Growing up, I always bubbled in African American during tests because that’s how I was seen. I am interracial. I am half white and half black. Yet, I always found myself angry that I couldn’t identify with both on a stupid standardized test.
I grew up white. I grew up in a whitewashed suburb in the South where very few people of color lived. I grew up around white adults, white peers, and white friends. I grew up “dressing white” and “speaking white”. Though my skin color said differently, I always felt white. I always tried to be white in fear of being different.
To my recollection, I barely dealt with racism growing up. I never dealt with confrontations that would leave me feeling less than a human being because of the color of my skin. I guess you could say I was lucky in that sense compared to many others that I know have questioned their existence because of a racist experience.
Flash forward to 2016 and for the first time in a long time I am very aware of my skin color. We have just elected a President who has said many racist statements along with his supporters who have said far too many more racist remarks to leave anyone scared.
Today, I am aware that I am black. No longer can I hide inside the race protectant bubble I unfortunately built for myself growing up. Today I am aware that, like many others who don’t fit the Trump “formula”, I am being watched more. Today I am fully aware of the horrifying racism and discriminatory hate trying to divide our country.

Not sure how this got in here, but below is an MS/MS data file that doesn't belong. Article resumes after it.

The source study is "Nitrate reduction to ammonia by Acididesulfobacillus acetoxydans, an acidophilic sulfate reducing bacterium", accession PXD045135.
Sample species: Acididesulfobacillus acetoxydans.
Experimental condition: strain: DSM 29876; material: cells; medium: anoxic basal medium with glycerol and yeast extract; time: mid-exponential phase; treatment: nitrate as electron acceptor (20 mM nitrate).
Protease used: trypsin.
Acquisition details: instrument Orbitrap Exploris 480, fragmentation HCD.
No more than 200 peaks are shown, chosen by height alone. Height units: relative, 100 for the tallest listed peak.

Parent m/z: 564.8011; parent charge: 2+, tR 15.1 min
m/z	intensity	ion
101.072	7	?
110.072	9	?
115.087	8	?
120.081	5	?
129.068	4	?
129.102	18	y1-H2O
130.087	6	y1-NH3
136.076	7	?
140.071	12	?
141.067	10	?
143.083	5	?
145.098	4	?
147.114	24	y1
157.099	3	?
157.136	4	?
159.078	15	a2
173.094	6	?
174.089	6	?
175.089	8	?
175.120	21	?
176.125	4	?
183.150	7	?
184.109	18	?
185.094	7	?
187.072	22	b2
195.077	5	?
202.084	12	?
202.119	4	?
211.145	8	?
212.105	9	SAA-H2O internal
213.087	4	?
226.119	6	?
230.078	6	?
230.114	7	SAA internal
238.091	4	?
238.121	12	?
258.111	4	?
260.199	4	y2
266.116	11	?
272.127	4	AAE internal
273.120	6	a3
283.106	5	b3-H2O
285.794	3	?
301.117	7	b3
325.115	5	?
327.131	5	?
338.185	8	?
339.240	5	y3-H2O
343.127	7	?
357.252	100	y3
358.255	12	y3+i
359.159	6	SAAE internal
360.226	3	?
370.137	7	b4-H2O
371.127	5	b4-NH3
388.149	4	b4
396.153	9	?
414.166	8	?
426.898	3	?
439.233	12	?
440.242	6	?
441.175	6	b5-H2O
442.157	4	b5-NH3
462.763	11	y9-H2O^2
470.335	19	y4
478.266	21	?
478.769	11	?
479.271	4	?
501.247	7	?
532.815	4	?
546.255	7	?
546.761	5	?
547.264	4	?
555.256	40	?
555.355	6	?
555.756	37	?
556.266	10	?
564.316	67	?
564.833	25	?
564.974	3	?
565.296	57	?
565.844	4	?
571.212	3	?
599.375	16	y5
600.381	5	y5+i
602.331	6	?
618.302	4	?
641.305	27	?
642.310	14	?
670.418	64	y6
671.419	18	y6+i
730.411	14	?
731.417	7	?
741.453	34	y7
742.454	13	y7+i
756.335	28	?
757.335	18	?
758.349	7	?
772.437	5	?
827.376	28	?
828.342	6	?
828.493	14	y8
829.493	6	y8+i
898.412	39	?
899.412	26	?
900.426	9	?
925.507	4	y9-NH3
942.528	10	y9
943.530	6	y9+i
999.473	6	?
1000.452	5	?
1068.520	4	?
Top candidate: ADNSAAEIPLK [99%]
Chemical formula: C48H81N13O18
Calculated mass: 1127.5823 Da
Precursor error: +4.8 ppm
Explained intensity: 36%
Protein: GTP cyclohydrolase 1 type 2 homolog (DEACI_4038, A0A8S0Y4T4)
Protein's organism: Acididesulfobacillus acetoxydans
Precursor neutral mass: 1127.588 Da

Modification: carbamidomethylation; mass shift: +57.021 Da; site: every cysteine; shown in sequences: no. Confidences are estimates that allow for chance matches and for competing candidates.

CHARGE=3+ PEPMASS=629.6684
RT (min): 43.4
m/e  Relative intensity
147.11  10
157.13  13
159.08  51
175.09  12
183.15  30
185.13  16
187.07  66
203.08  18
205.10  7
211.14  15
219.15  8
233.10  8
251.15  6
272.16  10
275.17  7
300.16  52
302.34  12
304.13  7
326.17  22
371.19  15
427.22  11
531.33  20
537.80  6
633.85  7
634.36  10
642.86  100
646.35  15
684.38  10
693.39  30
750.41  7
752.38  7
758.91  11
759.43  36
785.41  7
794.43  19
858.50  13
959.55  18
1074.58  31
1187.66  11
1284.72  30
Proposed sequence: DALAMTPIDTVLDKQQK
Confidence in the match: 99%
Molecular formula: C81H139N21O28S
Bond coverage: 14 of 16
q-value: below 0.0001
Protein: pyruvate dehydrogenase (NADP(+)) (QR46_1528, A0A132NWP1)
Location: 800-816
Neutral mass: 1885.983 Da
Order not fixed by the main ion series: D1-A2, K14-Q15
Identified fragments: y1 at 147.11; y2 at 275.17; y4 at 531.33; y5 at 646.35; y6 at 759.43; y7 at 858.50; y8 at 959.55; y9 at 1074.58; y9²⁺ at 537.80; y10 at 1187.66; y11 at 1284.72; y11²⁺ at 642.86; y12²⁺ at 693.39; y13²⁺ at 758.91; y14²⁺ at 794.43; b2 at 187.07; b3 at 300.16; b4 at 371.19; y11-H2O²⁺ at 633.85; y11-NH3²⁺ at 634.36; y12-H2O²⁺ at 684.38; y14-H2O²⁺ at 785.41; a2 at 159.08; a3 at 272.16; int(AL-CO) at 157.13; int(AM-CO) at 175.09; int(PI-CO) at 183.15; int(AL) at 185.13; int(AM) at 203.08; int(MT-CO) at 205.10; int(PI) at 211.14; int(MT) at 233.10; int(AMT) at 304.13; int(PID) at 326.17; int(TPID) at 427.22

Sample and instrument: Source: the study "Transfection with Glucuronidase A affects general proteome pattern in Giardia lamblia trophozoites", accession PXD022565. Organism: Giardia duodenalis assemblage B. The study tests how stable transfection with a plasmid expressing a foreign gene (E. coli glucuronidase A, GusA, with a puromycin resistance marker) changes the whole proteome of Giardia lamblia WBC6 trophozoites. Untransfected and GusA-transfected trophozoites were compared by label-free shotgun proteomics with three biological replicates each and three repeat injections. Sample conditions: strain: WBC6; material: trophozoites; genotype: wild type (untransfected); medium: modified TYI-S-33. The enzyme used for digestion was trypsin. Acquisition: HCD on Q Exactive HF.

The way I see it, there are two ways to use this new awareness for how this country sees me.
I can hide. I can hide in my home in fear of someone calling me a nigger while out around town. I can go out and keep my head down and avoid eye contact. I can hope that my skin is light enough not to bring attention to myself.
Or I can stand in the light and be proud of who I am. I can walk in public being aware of the possibility of being discriminated against or hated on, but also knowing that the I can conquer hate with love and acceptance towards others.
Whether it’s the color of your skin, your religious views, or your sexual preference that has you fearing to step outside today, I ask you to consider a few things. Consider accepting who you are rather than accepting people telling you that you don’t belong here. Consider loving every inch of yourself rather than accepting the inevitable hate in this country that makes you feel like you have a target on your back. Consider this the spark you needed to finally accept who you are and to run with that. This is the silver lining I am choosing to see in this darkness.
It’s going to be terrifying. We’re stepping into territory that looks far too familiar to some of the most frightening pages in our textbooks. Territory that is designed to make us fear being who we really are. It isn’t okay, but we will be okay.
In the past 12 hours I have seen more messages of hope and pledges to protect those who are terrified to be different today. Because of this I choose to believe in the good that is left and to believe that it is okay to be who I am. I will not allow this presidency to keep those who feel different in hiding out of fear. Let us come together and be proud of who we are.
So for those searching for light in this time of darkness, for those who are afraid to suddenly be who you are, I leave you with this story:
One day I came home from 3rd grade to tell my mom someone at school had called me black. With fear spreading across her face in fear that her interracial child was dealing with racism already, I soothed her fears with one sentence:
“I don’t understand why we call each other white and black? We’re all just different shades of brown.”